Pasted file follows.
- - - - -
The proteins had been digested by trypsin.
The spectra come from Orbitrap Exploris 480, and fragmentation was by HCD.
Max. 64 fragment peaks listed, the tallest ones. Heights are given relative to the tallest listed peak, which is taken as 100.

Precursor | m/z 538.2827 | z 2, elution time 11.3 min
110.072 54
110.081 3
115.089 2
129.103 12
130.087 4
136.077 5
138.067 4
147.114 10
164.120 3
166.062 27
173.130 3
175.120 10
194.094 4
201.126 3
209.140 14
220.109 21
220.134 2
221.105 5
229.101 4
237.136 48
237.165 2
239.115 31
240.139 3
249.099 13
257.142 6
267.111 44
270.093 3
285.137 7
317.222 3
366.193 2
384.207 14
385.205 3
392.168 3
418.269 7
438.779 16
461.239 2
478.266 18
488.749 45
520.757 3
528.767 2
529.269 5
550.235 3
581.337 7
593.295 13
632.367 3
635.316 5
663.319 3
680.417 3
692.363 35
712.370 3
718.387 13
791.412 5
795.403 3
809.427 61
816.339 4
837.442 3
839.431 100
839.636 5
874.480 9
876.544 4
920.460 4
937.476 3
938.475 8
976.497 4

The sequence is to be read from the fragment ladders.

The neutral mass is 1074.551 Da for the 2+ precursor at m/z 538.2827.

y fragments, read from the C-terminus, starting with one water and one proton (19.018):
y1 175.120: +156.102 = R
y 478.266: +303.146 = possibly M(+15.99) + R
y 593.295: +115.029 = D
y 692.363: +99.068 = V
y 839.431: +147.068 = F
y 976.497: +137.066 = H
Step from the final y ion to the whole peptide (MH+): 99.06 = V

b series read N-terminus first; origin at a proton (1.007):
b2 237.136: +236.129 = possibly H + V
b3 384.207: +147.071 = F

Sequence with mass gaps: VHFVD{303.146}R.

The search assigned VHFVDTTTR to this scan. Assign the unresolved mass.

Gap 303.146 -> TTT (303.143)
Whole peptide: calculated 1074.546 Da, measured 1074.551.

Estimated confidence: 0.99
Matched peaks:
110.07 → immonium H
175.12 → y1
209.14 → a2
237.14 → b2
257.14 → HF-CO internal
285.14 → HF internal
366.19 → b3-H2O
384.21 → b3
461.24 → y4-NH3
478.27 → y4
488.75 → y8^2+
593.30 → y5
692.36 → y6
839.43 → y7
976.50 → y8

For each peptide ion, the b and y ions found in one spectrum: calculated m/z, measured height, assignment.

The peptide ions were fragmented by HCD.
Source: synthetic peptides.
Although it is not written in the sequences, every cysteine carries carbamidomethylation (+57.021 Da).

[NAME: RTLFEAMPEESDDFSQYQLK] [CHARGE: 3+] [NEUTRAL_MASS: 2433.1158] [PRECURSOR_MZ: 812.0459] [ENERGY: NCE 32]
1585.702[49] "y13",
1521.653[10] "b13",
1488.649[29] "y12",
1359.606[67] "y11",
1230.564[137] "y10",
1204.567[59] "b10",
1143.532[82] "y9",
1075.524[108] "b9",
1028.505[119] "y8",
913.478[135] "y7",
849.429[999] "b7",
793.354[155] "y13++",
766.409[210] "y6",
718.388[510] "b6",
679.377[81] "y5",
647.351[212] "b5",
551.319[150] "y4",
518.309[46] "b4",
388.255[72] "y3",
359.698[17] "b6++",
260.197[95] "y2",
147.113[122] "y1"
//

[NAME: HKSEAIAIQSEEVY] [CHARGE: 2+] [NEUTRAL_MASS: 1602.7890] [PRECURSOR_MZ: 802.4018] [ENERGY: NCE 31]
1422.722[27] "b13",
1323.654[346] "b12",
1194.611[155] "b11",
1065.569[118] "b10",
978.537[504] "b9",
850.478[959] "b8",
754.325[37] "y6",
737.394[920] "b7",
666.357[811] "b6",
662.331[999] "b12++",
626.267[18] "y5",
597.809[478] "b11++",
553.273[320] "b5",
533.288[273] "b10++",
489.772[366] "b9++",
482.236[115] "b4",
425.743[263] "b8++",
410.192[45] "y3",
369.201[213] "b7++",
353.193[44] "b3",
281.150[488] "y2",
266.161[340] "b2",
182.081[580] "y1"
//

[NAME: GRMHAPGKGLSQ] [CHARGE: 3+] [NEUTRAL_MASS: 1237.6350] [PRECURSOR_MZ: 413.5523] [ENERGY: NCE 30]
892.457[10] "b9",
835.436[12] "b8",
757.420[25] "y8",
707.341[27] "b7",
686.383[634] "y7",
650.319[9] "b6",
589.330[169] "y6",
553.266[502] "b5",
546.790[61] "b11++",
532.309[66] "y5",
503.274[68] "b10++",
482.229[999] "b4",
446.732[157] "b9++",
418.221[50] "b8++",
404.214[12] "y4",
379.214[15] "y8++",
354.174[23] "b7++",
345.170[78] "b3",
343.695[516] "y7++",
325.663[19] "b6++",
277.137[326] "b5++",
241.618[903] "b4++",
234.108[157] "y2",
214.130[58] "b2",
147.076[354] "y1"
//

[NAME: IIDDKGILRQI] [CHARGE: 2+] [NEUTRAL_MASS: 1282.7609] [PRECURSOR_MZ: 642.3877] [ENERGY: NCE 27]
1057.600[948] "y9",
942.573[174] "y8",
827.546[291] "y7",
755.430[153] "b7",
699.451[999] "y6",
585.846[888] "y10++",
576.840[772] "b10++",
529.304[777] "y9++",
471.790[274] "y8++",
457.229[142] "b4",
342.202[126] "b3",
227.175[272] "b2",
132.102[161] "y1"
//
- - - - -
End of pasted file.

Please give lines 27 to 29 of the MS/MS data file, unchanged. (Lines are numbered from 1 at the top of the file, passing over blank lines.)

240.139 3
249.099 13
257.142 6